Hominoid Psychology Research Group



Dr. Esther Hermann

Post-Doctoral Associate at Max Planck Institute for Evolutionary Anthropology

Esther played a pivotal role in establishing our relationship with and conducting the first research at the Tchimpounga Chimpanzee Sanctuary in Congo-Brazzaville.

Dr. Alicia Melis

Assistant Professor in the Behavioural Science Group at Warwick Business School

Alicia played a pivotal role in establishing our relationship with and conducting the first research at Ngamba Island Chimpanzee Sanctuary in Uganda.

Dr. Victoria Wobber

The aim of her research while at Duke was to investigate the origins of human social behavior and cognition, including the underlying physiological mechanisms. 

PhD Students

Dr. Kara Walker

Class of 2016Postdoctoral Associate, Duke University

Kara's research focuses on the evolution of social behavior & cognition, primarily in apes.  Her main interest is in understanding the ontogeny of social relationships, particularly during female-transfer in Pan species where adolescents must leave their natal group and integrate quickly into a neighboring community before they can begin reproduction.

Dr. Chris Krupenye

Class of 2016Postdoctoral Researcher, Max Planck Institute for Evolutionary Anthropology

Chris researches developmental and comparative psychology with a special interest in the theory of mind in great apes and other primates.

Dr. Jingzhi "Hippo" Tan

Class of 2013Postdoctoral Scholar, University of California- San Diego

Jingzhi studies the psychological mechanisms of cooperation and trust in humans, nonhuman primates, and dogs.

Dr. Evan MacLean

Class of 2012Assistant Professor at University of Arizona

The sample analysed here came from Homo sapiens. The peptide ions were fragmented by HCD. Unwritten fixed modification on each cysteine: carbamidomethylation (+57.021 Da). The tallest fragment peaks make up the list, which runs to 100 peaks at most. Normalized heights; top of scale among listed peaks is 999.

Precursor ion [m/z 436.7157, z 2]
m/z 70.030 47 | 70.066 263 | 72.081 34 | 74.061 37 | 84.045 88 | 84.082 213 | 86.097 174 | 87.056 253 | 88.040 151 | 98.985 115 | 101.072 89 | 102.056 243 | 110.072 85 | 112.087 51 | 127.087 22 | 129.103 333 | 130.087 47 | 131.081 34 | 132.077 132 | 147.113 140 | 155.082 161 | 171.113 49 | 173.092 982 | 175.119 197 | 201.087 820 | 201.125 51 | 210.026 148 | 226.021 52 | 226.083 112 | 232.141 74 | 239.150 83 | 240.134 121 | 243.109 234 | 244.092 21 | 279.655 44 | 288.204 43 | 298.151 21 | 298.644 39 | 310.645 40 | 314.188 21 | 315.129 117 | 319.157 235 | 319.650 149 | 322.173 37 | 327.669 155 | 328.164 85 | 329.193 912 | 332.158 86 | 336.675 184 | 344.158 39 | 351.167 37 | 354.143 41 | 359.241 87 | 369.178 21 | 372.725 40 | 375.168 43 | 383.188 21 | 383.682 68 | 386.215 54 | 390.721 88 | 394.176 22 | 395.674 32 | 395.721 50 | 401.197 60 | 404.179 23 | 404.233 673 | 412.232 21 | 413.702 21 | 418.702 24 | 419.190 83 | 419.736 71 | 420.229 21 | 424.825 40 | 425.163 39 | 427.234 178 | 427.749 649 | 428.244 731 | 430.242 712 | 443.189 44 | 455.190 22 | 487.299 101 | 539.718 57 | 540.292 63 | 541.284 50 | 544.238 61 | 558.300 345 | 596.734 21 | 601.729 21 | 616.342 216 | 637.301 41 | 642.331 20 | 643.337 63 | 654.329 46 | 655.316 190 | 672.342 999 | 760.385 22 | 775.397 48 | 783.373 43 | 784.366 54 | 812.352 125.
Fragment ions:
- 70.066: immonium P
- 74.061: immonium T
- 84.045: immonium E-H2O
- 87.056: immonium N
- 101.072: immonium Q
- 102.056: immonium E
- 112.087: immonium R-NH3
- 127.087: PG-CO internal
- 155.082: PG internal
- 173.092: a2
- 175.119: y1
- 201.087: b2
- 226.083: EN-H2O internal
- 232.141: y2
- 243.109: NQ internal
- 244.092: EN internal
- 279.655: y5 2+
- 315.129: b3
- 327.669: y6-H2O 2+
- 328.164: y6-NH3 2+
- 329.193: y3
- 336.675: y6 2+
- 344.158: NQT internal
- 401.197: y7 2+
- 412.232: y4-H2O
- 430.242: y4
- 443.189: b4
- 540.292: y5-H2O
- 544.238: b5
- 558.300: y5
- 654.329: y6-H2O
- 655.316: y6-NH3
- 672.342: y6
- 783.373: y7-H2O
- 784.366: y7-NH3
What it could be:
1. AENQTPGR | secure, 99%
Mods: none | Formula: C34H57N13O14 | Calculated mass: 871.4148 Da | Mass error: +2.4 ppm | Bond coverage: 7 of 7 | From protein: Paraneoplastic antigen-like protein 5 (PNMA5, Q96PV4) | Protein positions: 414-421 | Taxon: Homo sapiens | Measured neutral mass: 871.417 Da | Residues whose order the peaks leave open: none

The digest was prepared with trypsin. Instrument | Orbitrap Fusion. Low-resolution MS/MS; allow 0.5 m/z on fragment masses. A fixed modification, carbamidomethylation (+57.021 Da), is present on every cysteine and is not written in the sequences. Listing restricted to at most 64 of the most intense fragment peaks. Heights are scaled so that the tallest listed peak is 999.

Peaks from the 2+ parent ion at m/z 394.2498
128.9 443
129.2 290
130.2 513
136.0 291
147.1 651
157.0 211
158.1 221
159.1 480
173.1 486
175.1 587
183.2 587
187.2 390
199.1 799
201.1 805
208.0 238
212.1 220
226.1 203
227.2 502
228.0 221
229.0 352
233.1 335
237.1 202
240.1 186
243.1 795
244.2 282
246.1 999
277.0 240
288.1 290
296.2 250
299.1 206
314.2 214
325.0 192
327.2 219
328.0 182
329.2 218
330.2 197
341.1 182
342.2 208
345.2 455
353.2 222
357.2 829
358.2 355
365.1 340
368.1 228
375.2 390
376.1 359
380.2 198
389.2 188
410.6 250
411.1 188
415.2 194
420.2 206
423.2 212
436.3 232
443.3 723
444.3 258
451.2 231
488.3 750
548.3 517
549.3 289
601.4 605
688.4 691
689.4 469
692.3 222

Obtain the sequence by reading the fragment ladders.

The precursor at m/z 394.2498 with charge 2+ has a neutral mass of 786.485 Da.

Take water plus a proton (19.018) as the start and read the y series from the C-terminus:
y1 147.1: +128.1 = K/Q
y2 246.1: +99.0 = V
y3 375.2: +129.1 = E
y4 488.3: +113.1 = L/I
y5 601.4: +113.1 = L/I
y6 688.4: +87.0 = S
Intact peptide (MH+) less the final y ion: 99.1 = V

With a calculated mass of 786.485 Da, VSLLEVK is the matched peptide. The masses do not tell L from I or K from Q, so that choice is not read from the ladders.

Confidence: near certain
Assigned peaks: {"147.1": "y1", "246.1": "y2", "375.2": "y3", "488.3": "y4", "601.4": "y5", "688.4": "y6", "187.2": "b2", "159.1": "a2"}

Evan was also a former postdoctoral fellow and co-director of the Duke Canine Cognition Center.  He continues his work investigating what makes the human mind unique, and broader evolutionary questions regarding the proximate mechanisms and functional significance of cognition. 

Dr. Alexandra Rosati

Class of 2012Assistant Professor at University of Michigan

Alex's research focuses on how ecology shapes behavioral strategies and psychological abilities in primates, including lemurs, chimpanzees and bonobos.

Lab Managers

Ben Allen

Class of '16, Lab Manager '16-'17

Law student at Vermont Law School. Ben worked with different adult dog populations as an undergraduate with the lab. For his thesis, titled "Comparison of temperament and social cognition in juvenile dogs and wolves", Ben studied the differences between dog and wolf puppies.  After graduating, Ben worked as the lab coordinator in the Hare Lab for one year before moving to D.C. to work with Population Connection and then attending law school.

Kerri Rodriguez

Class of '13, Lab Manager '13-'15

Graduate Student at Purdue University. Kerri was one of the first and foremost experimentalists at the DCCC, developing and implementing our cognitive testing battery on dogs and captive wolves alike. Her research now focuses on the psychosocial effects of service dogs for veterans with posttraumatic stress disorder.

Kate Almon

Lab Manager '14-'15

Guide Dogs for the Blind. Kate is now a Guide Dog Mobility Instructor, applying her experiences and knowledge of dog cognition to help train wonderful service dogs.

Sophia Laderman

Lab Manager '13-'14

Sophie applied her background in psychology and marine science to cognition research with dogs. She worked with pet, military, and service dogs alike.

Kara Leimberger

Class of '11, Lab Manager '12-'13Graduate Student at University of Texas at Austin with Dr. Rebecca Lewis